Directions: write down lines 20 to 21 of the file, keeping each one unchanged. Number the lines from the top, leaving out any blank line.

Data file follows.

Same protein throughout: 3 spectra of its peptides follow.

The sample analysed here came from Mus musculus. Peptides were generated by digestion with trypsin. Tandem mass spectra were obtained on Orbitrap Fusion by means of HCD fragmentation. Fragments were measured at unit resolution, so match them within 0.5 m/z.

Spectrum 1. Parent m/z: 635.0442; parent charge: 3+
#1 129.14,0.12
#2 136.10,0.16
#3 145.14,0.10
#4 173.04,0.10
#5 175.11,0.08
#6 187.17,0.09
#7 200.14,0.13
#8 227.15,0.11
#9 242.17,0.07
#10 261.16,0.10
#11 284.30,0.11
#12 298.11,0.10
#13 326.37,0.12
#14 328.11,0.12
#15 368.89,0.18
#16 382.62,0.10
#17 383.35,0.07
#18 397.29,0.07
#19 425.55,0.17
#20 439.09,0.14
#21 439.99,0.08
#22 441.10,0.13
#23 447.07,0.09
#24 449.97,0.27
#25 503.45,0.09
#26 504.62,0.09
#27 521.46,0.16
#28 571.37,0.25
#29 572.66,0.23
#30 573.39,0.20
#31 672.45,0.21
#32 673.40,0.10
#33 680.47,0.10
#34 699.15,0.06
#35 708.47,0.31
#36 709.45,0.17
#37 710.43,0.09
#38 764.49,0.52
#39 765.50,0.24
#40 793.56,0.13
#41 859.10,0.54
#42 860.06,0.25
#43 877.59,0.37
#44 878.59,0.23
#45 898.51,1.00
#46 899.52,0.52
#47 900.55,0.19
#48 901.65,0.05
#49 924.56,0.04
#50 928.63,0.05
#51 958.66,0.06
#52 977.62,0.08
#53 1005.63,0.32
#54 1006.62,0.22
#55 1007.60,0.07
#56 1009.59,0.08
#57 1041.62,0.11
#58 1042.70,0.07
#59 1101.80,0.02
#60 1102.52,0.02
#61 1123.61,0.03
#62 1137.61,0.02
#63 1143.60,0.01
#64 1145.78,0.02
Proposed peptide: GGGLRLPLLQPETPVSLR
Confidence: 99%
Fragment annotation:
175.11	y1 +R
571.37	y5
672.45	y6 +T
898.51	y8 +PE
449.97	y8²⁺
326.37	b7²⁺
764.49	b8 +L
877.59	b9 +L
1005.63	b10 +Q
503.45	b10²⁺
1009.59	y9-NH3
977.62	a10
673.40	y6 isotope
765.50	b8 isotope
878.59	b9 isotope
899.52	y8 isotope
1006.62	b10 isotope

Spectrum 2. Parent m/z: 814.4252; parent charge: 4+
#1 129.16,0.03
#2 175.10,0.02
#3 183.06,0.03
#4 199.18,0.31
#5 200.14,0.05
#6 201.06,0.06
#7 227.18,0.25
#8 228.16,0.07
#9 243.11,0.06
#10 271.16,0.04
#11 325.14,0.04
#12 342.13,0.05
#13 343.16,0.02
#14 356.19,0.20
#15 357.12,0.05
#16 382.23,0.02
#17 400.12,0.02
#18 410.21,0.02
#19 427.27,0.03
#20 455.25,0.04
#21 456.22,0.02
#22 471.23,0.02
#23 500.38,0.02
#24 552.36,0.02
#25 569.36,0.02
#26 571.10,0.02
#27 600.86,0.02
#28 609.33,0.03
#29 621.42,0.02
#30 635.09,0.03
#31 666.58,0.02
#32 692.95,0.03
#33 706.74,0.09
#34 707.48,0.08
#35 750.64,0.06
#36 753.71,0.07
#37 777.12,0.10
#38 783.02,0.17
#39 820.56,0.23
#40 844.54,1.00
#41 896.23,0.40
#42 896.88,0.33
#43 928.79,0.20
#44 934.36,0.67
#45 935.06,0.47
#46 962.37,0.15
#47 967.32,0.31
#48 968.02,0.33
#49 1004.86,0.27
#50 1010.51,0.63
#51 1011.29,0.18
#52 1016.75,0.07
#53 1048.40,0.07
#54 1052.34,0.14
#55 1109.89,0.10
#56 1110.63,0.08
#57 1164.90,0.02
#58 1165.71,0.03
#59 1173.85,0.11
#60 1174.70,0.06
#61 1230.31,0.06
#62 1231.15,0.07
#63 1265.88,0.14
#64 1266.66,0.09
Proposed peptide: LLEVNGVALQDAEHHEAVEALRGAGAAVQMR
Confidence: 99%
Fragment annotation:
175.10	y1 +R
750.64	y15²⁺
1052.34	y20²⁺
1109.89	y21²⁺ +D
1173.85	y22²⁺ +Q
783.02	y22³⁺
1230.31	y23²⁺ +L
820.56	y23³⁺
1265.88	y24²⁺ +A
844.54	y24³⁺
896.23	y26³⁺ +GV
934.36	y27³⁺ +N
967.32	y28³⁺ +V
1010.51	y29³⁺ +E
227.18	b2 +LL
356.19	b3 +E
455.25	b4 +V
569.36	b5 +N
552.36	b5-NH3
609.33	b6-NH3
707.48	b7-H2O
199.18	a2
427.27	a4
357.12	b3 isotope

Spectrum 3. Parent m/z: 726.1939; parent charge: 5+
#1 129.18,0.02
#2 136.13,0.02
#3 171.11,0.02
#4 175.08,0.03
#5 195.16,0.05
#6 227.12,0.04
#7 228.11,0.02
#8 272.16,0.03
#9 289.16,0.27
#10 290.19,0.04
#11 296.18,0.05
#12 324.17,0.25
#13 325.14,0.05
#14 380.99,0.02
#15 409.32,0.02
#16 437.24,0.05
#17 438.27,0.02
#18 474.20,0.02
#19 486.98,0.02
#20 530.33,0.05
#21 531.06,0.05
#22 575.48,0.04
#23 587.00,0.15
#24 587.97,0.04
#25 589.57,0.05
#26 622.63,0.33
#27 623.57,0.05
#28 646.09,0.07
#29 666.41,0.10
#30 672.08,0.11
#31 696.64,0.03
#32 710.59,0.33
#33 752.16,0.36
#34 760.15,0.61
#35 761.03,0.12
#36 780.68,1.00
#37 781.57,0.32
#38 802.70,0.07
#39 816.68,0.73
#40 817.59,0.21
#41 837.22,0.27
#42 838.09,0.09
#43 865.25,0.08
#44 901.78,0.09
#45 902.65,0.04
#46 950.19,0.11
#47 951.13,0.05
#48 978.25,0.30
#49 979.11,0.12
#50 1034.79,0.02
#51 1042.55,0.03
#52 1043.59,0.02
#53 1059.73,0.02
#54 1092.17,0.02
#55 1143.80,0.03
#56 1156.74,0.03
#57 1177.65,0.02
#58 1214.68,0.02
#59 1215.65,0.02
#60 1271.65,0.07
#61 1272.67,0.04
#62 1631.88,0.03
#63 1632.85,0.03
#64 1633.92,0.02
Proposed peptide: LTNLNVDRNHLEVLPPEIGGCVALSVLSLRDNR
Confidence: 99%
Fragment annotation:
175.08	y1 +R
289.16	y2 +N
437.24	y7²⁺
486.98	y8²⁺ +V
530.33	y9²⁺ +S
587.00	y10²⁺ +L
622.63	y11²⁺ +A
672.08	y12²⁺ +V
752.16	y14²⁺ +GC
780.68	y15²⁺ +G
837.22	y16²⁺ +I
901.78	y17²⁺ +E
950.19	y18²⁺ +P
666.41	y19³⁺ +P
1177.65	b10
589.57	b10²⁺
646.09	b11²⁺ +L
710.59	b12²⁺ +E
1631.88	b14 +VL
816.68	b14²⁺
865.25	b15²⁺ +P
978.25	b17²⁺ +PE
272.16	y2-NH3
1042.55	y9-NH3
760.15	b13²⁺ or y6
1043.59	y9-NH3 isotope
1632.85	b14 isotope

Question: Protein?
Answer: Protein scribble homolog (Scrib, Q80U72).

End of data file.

#17 383.35,0.07
#18 397.29,0.07